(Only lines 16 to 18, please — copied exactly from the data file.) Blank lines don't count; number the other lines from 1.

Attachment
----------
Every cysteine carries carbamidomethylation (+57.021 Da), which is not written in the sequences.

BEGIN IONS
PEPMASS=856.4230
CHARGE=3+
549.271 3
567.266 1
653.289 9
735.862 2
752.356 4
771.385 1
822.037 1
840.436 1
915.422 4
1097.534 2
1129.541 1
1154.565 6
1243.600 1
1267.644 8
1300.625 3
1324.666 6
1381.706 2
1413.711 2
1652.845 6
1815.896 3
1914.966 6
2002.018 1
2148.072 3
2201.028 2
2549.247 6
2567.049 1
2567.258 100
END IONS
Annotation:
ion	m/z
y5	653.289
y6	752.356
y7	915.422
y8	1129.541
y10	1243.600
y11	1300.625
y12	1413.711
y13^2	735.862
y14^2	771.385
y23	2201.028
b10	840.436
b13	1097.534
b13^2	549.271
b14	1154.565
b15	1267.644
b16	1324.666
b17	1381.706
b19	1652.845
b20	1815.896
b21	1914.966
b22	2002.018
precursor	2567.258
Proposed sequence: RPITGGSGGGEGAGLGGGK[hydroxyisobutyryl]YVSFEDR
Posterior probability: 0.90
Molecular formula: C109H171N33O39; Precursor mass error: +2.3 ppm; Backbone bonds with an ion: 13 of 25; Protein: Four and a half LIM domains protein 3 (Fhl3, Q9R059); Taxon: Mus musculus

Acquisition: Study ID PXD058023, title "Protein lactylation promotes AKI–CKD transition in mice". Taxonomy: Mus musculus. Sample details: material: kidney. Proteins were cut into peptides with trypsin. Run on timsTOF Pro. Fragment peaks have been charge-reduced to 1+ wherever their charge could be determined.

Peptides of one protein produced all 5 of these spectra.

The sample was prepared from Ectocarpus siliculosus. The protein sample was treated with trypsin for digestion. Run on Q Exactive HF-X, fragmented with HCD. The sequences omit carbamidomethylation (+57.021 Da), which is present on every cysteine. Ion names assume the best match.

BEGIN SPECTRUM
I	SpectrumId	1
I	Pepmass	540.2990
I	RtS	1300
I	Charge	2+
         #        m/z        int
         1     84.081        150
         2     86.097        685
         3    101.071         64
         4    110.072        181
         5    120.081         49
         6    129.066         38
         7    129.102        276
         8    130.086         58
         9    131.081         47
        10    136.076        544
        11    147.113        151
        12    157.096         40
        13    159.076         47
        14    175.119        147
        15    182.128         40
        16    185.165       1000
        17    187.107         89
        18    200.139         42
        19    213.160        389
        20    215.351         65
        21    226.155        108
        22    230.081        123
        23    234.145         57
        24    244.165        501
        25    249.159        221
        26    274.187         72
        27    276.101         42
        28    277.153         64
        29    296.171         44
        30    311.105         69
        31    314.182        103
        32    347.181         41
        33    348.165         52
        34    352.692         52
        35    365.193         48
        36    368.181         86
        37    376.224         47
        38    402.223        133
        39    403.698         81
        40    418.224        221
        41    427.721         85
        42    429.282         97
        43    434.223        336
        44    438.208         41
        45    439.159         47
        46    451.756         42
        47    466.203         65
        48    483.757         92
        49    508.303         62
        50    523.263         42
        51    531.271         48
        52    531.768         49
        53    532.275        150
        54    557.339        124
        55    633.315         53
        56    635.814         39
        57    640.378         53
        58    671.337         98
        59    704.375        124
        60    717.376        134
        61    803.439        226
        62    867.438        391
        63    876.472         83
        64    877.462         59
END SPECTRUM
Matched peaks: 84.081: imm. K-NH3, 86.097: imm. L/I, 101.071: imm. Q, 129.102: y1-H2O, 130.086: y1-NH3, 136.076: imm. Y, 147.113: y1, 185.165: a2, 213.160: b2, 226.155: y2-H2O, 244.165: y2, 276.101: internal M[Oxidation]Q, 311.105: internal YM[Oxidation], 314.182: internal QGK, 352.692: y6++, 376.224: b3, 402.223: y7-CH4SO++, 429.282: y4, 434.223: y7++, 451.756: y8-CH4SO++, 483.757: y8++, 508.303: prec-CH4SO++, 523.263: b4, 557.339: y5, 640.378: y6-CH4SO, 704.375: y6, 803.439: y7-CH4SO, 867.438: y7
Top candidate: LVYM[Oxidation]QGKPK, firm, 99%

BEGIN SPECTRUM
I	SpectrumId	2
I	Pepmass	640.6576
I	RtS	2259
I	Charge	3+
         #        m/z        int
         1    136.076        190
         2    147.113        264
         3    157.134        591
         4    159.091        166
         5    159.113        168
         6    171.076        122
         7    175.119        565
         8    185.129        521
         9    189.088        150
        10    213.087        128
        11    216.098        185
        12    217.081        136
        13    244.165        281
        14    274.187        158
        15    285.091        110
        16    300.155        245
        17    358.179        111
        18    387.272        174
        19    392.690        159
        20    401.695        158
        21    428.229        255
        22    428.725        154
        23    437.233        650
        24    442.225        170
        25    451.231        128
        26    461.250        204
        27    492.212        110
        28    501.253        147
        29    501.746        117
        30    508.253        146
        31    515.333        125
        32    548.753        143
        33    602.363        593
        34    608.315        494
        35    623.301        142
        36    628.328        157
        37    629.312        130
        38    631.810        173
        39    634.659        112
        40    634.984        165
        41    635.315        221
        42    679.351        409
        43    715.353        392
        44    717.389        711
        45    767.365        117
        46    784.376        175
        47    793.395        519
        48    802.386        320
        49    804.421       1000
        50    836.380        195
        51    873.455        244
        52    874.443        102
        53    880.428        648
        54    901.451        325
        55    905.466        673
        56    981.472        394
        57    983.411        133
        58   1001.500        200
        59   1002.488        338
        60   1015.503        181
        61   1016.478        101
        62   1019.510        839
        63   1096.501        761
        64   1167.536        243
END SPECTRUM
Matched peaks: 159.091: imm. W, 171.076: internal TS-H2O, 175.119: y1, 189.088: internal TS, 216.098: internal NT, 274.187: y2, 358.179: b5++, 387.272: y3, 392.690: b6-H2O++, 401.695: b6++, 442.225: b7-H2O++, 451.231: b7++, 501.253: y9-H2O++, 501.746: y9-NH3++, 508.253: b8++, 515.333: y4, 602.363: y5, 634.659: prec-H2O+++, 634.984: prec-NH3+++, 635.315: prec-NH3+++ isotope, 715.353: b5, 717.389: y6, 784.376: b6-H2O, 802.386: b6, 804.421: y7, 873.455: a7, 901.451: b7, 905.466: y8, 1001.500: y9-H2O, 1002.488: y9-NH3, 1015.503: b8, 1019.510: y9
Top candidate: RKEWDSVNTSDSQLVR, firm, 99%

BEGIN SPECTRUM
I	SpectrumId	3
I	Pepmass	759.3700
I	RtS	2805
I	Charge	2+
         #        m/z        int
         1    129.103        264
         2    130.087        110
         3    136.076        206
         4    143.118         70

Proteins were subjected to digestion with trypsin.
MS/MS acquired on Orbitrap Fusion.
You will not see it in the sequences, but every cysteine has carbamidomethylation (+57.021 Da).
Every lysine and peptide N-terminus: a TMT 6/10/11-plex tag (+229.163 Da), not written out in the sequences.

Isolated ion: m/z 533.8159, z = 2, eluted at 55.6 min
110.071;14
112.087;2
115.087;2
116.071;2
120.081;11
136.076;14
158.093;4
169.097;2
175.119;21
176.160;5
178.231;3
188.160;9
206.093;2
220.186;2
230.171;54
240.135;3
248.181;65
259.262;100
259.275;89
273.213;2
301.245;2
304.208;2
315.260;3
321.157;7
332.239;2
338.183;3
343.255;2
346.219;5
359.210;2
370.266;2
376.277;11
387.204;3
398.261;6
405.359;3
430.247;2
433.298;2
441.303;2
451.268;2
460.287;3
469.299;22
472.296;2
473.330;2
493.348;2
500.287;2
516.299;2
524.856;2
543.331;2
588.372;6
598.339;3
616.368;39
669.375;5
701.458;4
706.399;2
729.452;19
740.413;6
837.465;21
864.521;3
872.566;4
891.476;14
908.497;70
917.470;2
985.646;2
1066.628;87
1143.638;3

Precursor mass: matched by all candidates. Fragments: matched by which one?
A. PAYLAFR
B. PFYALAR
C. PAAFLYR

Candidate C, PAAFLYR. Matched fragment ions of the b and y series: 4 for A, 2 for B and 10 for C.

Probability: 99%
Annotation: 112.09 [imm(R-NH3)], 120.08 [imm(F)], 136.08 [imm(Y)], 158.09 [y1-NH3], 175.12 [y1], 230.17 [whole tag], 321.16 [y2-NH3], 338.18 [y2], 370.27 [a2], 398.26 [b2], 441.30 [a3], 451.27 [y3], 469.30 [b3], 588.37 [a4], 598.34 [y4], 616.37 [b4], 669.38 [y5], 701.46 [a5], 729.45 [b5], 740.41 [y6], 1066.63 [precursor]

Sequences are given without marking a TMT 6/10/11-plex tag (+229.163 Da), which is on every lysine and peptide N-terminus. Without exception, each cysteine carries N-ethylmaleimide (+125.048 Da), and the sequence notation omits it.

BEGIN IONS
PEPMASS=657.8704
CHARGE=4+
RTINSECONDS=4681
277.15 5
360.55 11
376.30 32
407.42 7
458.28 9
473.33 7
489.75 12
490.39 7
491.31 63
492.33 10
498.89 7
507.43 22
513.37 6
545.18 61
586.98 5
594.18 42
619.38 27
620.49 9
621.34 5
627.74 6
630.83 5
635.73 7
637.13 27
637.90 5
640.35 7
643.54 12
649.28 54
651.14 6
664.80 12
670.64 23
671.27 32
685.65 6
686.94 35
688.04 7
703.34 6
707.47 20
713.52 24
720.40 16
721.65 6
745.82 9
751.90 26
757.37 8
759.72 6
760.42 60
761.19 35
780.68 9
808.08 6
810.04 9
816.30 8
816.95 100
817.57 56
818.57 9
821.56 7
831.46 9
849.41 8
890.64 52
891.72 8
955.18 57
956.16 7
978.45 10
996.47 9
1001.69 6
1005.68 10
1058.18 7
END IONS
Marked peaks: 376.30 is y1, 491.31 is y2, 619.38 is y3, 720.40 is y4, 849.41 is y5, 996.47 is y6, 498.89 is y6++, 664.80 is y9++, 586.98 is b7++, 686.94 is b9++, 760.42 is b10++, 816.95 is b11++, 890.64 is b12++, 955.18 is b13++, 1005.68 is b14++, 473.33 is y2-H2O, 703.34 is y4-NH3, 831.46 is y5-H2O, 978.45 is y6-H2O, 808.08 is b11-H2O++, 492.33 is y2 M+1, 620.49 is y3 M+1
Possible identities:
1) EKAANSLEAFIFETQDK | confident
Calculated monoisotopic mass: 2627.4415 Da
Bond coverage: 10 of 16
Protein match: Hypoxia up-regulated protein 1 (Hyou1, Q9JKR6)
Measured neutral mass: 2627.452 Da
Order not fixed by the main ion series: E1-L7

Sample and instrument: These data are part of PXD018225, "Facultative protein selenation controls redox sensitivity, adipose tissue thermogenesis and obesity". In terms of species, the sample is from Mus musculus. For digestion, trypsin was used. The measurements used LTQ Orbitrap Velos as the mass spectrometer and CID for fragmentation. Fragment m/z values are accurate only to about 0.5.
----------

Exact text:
1154.565 6
1243.600 1
1267.644 8